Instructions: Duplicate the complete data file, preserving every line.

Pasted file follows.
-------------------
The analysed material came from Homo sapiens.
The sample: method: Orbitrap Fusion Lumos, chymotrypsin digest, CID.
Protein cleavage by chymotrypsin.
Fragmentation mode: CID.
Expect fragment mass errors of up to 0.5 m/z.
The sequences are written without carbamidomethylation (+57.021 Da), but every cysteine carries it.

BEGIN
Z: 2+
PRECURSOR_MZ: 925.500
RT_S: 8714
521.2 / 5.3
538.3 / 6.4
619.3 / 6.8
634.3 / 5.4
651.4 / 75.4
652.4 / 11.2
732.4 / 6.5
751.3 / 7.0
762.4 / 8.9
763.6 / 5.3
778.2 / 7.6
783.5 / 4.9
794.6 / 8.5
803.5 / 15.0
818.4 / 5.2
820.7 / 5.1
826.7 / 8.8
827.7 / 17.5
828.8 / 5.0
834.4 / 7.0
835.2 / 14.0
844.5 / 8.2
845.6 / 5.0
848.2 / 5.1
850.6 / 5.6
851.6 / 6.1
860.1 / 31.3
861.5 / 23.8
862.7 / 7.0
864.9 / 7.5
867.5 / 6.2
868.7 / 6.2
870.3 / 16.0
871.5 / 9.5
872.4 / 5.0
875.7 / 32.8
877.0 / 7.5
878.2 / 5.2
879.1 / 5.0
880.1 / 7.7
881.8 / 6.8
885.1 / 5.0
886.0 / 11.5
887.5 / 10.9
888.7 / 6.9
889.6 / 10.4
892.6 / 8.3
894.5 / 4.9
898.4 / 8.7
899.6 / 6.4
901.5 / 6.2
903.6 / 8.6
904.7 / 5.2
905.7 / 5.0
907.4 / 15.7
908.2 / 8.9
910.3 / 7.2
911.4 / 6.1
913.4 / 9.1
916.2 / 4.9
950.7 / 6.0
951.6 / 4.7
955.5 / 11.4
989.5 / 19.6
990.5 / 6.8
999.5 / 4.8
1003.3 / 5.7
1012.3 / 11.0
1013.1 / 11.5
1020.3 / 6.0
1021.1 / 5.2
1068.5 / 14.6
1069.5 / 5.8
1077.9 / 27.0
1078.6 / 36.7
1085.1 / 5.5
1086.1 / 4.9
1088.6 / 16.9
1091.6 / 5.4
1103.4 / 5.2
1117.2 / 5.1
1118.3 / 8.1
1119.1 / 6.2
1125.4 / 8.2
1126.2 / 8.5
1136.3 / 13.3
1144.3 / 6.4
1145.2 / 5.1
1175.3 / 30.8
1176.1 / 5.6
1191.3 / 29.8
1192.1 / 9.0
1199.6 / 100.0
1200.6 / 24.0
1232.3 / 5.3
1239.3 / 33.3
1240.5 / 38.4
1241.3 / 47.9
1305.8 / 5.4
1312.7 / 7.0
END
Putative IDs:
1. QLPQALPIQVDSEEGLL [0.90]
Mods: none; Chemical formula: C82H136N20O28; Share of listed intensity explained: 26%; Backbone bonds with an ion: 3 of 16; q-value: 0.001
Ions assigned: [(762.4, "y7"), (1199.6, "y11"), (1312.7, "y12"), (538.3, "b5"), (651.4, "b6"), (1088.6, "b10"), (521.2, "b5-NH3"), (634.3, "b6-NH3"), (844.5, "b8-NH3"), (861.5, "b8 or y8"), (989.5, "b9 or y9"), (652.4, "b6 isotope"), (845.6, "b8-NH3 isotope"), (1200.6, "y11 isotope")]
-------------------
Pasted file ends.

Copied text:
The analysed material came from Homo sapiens.
The sample: method: Orbitrap Fusion Lumos, chymotrypsin digest, CID.
Protein cleavage by chymotrypsin.
Fragmentation mode: CID.
Expect fragment mass errors of up to 0.5 m/z.
The sequences are written without carbamidomethylation (+57.021 Da), but every cysteine carries it.

BEGIN
Z: 2+
PRECURSOR_MZ: 925.500
RT_S: 8714
521.2 / 5.3
538.3 / 6.4
619.3 / 6.8
634.3 / 5.4
651.4 / 75.4
652.4 / 11.2
732.4 / 6.5
751.3 / 7.0
762.4 / 8.9
763.6 / 5.3
778.2 / 7.6
783.5 / 4.9
794.6 / 8.5
803.5 / 15.0
818.4 / 5.2
820.7 / 5.1
826.7 / 8.8
827.7 / 17.5
828.8 / 5.0
834.4 / 7.0
835.2 / 14.0
844.5 / 8.2
845.6 / 5.0
848.2 / 5.1
850.6 / 5.6
851.6 / 6.1
860.1 / 31.3
861.5 / 23.8
862.7 / 7.0
864.9 / 7.5
867.5 / 6.2
868.7 / 6.2
870.3 / 16.0
871.5 / 9.5
872.4 / 5.0
875.7 / 32.8
877.0 / 7.5
878.2 / 5.2
879.1 / 5.0
880.1 / 7.7
881.8 / 6.8
885.1 / 5.0
886.0 / 11.5
887.5 / 10.9
888.7 / 6.9
889.6 / 10.4
892.6 / 8.3
894.5 / 4.9
898.4 / 8.7
899.6 / 6.4
901.5 / 6.2
903.6 / 8.6
904.7 / 5.2
905.7 / 5.0
907.4 / 15.7
908.2 / 8.9
910.3 / 7.2
911.4 / 6.1
913.4 / 9.1
916.2 / 4.9
950.7 / 6.0
951.6 / 4.7
955.5 / 11.4
989.5 / 19.6
990.5 / 6.8
999.5 / 4.8
1003.3 / 5.7
1012.3 / 11.0
1013.1 / 11.5
1020.3 / 6.0
1021.1 / 5.2
1068.5 / 14.6
1069.5 / 5.8
1077.9 / 27.0
1078.6 / 36.7
1085.1 / 5.5
1086.1 / 4.9
1088.6 / 16.9
1091.6 / 5.4
1103.4 / 5.2
1117.2 / 5.1
1118.3 / 8.1
1119.1 / 6.2
1125.4 / 8.2
1126.2 / 8.5
1136.3 / 13.3
1144.3 / 6.4
1145.2 / 5.1
1175.3 / 30.8
1176.1 / 5.6
1191.3 / 29.8
1192.1 / 9.0
1199.6 / 100.0
1200.6 / 24.0
1232.3 / 5.3
1239.3 / 33.3
1240.5 / 38.4
1241.3 / 47.9
1305.8 / 5.4
1312.7 / 7.0
END
Putative IDs:
1. QLPQALPIQVDSEEGLL [0.90]
Mods: none; Chemical formula: C82H136N20O28; Share of listed intensity explained: 26%; Backbone bonds with an ion: 3 of 16; q-value: 0.001
Ions assigned: [(762.4, "y7"), (1199.6, "y11"), (1312.7, "y12"), (538.3, "b5"), (651.4, "b6"), (1088.6, "b10"), (521.2, "b5-NH3"), (634.3, "b6-NH3"), (844.5, "b8-NH3"), (861.5, "b8 or y8"), (989.5, "b9 or y9"), (652.4, "b6 isotope"), (845.6, "b8-NH3 isotope"), (1200.6, "y11 isotope")]